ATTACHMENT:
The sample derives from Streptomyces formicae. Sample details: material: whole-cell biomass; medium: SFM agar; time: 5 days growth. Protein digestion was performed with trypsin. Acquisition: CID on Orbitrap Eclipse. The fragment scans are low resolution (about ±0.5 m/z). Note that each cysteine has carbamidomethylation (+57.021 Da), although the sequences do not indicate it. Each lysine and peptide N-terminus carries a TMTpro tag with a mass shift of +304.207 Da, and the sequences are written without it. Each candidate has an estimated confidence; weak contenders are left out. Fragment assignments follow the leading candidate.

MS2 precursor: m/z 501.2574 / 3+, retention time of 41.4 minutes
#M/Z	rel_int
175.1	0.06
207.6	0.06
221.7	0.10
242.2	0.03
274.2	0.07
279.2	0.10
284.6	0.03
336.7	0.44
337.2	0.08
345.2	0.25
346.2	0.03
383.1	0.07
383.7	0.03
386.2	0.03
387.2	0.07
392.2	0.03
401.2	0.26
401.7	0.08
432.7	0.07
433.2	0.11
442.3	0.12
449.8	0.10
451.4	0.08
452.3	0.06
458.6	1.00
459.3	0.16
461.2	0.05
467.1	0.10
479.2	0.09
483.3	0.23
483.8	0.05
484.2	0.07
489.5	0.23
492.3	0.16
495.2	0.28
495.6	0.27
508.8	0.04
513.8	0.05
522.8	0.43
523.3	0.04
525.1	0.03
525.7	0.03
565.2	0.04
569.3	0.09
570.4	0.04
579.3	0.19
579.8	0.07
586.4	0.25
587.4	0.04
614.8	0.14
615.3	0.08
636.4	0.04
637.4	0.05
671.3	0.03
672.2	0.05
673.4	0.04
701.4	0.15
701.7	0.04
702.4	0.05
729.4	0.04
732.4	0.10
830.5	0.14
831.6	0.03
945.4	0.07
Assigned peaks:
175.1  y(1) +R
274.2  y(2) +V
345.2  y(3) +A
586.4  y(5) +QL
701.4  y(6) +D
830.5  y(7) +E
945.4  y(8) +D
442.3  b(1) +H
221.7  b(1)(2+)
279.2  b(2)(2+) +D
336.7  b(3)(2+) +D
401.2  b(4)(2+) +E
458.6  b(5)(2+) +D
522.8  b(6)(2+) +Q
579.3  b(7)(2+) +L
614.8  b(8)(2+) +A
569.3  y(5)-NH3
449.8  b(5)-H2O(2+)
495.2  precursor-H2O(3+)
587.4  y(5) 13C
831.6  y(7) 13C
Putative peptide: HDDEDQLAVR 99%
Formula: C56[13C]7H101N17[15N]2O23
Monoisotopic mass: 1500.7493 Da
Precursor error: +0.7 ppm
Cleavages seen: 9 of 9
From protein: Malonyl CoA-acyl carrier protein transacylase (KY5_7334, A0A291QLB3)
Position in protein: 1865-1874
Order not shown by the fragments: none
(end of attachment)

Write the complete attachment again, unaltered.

The sample derives from Streptomyces formicae. Sample details: material: whole-cell biomass; medium: SFM agar; time: 5 days growth. Protein digestion was performed with trypsin. Acquisition: CID on Orbitrap Eclipse. The fragment scans are low resolution (about ±0.5 m/z). Note that each cysteine has carbamidomethylation (+57.021 Da), although the sequences do not indicate it. Each lysine and peptide N-terminus carries a TMTpro tag with a mass shift of +304.207 Da, and the sequences are written without it. Each candidate has an estimated confidence; weak contenders are left out. Fragment assignments follow the leading candidate.

MS2 precursor: m/z 501.2574 / 3+, retention time of 41.4 minutes
#M/Z	rel_int
175.1	0.06
207.6	0.06
221.7	0.10
242.2	0.03
274.2	0.07
279.2	0.10
284.6	0.03
336.7	0.44
337.2	0.08
345.2	0.25
346.2	0.03
383.1	0.07
383.7	0.03
386.2	0.03
387.2	0.07
392.2	0.03
401.2	0.26
401.7	0.08
432.7	0.07
433.2	0.11
442.3	0.12
449.8	0.10
451.4	0.08
452.3	0.06
458.6	1.00
459.3	0.16
461.2	0.05
467.1	0.10
479.2	0.09
483.3	0.23
483.8	0.05
484.2	0.07
489.5	0.23
492.3	0.16
495.2	0.28
495.6	0.27
508.8	0.04
513.8	0.05
522.8	0.43
523.3	0.04
525.1	0.03
525.7	0.03
565.2	0.04
569.3	0.09
570.4	0.04
579.3	0.19
579.8	0.07
586.4	0.25
587.4	0.04
614.8	0.14
615.3	0.08
636.4	0.04
637.4	0.05
671.3	0.03
672.2	0.05
673.4	0.04
701.4	0.15
701.7	0.04
702.4	0.05
729.4	0.04
732.4	0.10
830.5	0.14
831.6	0.03
945.4	0.07
Assigned peaks:
175.1  y(1) +R
274.2  y(2) +V
345.2  y(3) +A
586.4  y(5) +QL
701.4  y(6) +D
830.5  y(7) +E
945.4  y(8) +D
442.3  b(1) +H
221.7  b(1)(2+)
279.2  b(2)(2+) +D
336.7  b(3)(2+) +D
401.2  b(4)(2+) +E
458.6  b(5)(2+) +D
522.8  b(6)(2+) +Q
579.3  b(7)(2+) +L
614.8  b(8)(2+) +A
569.3  y(5)-NH3
449.8  b(5)-H2O(2+)
495.2  precursor-H2O(3+)
587.4  y(5) 13C
831.6  y(7) 13C
Putative peptide: HDDEDQLAVR 99%
Formula: C56[13C]7H101N17[15N]2O23
Monoisotopic mass: 1500.7493 Da
Precursor error: +0.7 ppm
Cleavages seen: 9 of 9
From protein: Malonyl CoA-acyl carrier protein transacylase (KY5_7334, A0A291QLB3)
Position in protein: 1865-1874
Order not shown by the fragments: none